On Living in a Crack House in New York City


Opening the gate that leads from our front yard to the street, we were met by a short, scrawny man with veiny arms that seemed to swell grotesquely at the elbow. He wore jeans and a dingy t-shirt on which the faded outlines of a corporate logo could be seen. His eyes were gaunt, but there was a resigned, if not quite contemplative, quality to his expression that contained no trace of the agitated desperation we have noted in other addicts who roam the streets of upper Manhattan. He nevertheless addressed us with a certain swagger: “How long have you lived here?” he asked, the words slightly slurred as they passed over his rotted teeth.

“Ten years,” we answered truthfully. “An eternity.”

“I was here ten years before that,” he replied, and then raised an eyebrow. “Did you know this used to be the biggest crack house in New York City?”

“It’s good to be known for something,” we said, and then offered to show him the garden, where even now–in certain spots, if you dig deep enough–it is possible to unearth the lighters, bent spoons, syringes, dime bags (empty, of course) and other detritus of the period to which he had referred. We did not, however, mention the broken teacups, porcelain saucers and glass perfume bottles of an era even further removed from his own.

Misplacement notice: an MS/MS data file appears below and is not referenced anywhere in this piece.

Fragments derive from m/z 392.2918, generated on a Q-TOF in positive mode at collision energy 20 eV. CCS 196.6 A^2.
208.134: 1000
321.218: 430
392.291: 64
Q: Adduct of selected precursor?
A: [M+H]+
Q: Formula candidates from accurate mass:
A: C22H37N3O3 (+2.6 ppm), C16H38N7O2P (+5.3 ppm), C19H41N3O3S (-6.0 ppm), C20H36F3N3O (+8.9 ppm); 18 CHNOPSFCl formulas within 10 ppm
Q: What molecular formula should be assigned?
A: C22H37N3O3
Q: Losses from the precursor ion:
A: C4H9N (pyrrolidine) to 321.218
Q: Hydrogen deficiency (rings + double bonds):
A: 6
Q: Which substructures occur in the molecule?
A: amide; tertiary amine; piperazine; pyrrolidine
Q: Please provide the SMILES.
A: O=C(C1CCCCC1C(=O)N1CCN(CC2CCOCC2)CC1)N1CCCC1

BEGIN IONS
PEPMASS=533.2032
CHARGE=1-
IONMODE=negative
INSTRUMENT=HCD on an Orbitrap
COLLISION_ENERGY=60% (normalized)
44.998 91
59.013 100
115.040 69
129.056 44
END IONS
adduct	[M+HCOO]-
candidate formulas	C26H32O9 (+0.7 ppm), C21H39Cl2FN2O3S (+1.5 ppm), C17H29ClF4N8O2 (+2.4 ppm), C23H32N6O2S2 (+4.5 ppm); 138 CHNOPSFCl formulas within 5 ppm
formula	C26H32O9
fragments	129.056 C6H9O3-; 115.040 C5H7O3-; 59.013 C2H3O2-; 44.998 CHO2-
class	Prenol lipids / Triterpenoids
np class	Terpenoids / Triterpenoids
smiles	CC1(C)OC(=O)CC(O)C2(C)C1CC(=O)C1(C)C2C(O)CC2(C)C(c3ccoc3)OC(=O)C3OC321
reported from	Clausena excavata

“Any bones?” he asked.

“A few,” we admitted. “They stay under the path.”

He bent down to rub his hands over the mossy green surface of the bricks. “Each of these represents one of the forgotten dead,” he ruminated. “I once knew them all.”

The wind blew and the bamboo scratched against the wall. Although we were not inclined to disagree with him at the time, as we led him back to the street, we remembered making the path — brick by brick — and it seemed that they were chosen not to honor the dead, but rather those with the even greater misfortune to remain alive.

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